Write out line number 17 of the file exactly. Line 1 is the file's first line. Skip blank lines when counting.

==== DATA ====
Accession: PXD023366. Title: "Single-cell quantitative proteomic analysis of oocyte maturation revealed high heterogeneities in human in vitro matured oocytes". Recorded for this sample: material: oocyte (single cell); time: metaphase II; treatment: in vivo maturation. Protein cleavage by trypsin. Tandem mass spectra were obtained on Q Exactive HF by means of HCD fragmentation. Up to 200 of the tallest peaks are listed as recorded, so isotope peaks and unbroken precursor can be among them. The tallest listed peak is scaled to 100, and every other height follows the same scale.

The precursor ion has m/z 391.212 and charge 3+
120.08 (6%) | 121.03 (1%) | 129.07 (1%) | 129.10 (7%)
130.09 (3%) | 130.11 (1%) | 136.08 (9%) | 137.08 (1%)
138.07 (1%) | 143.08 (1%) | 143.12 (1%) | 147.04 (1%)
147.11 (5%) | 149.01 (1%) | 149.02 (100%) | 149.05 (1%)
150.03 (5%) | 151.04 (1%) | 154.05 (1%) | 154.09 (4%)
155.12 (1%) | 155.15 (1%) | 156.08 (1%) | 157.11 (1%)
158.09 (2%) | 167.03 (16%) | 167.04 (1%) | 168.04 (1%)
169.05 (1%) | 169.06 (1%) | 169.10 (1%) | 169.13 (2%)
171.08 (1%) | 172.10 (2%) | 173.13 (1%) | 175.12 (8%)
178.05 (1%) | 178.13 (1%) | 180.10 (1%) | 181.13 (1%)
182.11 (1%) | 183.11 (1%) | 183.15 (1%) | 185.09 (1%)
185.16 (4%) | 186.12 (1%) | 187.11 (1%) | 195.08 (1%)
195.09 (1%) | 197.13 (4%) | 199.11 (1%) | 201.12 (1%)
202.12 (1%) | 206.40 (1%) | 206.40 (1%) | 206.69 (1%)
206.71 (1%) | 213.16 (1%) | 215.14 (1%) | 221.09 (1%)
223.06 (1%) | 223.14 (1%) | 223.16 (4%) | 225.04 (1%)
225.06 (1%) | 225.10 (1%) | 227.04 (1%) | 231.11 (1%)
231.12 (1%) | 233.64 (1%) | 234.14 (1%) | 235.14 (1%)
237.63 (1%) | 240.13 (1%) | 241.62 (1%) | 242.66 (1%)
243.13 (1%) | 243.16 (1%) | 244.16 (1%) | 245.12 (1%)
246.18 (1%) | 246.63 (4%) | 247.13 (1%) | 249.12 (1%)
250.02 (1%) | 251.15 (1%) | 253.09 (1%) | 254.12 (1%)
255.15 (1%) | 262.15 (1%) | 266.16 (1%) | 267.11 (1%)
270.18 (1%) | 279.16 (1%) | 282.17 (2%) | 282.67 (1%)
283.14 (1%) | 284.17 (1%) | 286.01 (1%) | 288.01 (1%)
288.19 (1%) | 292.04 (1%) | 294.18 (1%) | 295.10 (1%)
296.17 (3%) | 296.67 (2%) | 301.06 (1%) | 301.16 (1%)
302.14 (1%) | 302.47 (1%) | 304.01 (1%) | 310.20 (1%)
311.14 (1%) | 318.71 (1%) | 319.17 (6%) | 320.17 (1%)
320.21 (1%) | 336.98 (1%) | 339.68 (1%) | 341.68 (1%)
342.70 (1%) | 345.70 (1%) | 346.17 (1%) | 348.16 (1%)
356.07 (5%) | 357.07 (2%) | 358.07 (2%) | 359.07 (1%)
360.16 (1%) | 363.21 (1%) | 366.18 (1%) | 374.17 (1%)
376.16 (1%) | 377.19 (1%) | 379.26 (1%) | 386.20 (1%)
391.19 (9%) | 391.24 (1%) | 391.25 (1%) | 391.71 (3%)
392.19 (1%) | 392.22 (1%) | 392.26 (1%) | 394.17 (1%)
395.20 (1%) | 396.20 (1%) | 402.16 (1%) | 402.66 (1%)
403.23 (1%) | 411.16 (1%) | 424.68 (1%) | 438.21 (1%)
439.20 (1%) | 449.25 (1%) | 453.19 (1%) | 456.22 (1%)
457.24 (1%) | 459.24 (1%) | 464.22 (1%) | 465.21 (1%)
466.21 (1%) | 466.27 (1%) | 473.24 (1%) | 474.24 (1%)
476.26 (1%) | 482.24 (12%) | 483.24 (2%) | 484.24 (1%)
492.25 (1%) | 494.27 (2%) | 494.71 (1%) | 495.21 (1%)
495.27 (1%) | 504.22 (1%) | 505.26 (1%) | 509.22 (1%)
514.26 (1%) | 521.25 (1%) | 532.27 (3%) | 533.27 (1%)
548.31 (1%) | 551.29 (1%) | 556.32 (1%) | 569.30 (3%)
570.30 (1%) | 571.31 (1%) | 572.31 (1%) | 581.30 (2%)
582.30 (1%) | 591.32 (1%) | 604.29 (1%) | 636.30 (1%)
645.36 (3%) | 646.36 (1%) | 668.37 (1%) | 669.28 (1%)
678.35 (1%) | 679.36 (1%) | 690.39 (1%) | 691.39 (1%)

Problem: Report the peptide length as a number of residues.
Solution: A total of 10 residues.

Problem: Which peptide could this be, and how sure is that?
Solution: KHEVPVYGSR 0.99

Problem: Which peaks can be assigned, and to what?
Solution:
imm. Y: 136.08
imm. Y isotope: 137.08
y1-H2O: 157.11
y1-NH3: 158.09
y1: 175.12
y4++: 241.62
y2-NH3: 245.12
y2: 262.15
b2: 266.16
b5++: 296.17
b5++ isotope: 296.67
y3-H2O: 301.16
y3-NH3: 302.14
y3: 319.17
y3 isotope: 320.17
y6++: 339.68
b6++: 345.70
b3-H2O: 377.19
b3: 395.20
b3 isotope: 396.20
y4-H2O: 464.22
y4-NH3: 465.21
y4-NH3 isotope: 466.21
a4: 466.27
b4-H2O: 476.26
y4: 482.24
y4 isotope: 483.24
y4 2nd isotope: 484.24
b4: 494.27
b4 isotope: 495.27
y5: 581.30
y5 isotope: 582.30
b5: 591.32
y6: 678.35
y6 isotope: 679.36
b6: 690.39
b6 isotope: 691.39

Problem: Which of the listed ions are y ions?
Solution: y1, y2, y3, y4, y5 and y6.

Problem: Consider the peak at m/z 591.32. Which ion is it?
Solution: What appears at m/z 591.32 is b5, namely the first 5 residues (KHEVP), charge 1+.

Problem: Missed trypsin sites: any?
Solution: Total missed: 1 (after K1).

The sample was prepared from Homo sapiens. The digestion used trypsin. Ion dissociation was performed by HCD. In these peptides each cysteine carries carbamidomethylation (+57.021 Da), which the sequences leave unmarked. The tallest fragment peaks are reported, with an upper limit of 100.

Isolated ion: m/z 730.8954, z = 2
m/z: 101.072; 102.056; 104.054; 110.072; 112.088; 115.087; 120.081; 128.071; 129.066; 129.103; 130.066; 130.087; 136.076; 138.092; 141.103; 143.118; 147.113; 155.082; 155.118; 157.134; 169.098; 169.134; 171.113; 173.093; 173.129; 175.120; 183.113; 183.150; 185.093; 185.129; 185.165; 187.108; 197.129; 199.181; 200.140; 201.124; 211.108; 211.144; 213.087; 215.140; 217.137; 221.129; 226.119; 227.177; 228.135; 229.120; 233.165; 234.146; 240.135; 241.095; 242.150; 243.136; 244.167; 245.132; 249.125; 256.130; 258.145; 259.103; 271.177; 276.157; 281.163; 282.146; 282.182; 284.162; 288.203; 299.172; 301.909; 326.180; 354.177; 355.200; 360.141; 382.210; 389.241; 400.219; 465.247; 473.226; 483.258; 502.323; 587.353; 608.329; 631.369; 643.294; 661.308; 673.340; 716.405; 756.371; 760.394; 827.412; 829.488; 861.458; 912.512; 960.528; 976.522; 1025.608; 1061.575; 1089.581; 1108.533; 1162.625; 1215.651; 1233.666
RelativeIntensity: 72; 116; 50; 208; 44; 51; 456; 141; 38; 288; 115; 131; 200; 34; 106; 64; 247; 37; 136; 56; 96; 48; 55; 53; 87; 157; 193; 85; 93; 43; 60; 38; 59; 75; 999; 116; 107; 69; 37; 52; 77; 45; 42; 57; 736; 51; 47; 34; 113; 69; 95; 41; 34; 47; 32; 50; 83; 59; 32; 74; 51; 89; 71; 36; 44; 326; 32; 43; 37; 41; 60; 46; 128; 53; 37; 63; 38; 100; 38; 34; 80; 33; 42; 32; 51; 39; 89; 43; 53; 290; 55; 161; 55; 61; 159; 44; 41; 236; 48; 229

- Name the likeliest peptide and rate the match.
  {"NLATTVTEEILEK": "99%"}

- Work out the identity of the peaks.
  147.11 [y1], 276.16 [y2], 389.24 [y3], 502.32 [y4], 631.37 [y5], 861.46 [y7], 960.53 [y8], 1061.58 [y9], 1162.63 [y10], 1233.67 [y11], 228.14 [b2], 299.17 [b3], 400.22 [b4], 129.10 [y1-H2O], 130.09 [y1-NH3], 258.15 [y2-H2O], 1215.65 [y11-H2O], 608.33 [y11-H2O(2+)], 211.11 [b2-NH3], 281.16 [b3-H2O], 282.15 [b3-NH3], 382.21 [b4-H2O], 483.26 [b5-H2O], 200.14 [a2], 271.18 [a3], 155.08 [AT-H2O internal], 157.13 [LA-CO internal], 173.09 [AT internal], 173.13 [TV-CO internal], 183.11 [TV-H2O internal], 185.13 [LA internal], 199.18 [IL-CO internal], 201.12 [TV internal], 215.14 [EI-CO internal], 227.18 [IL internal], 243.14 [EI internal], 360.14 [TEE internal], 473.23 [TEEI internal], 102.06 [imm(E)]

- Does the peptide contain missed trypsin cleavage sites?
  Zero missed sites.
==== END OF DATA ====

206.71 (1%) | 213.16 (1%) | 215.14 (1%) | 221.09 (1%)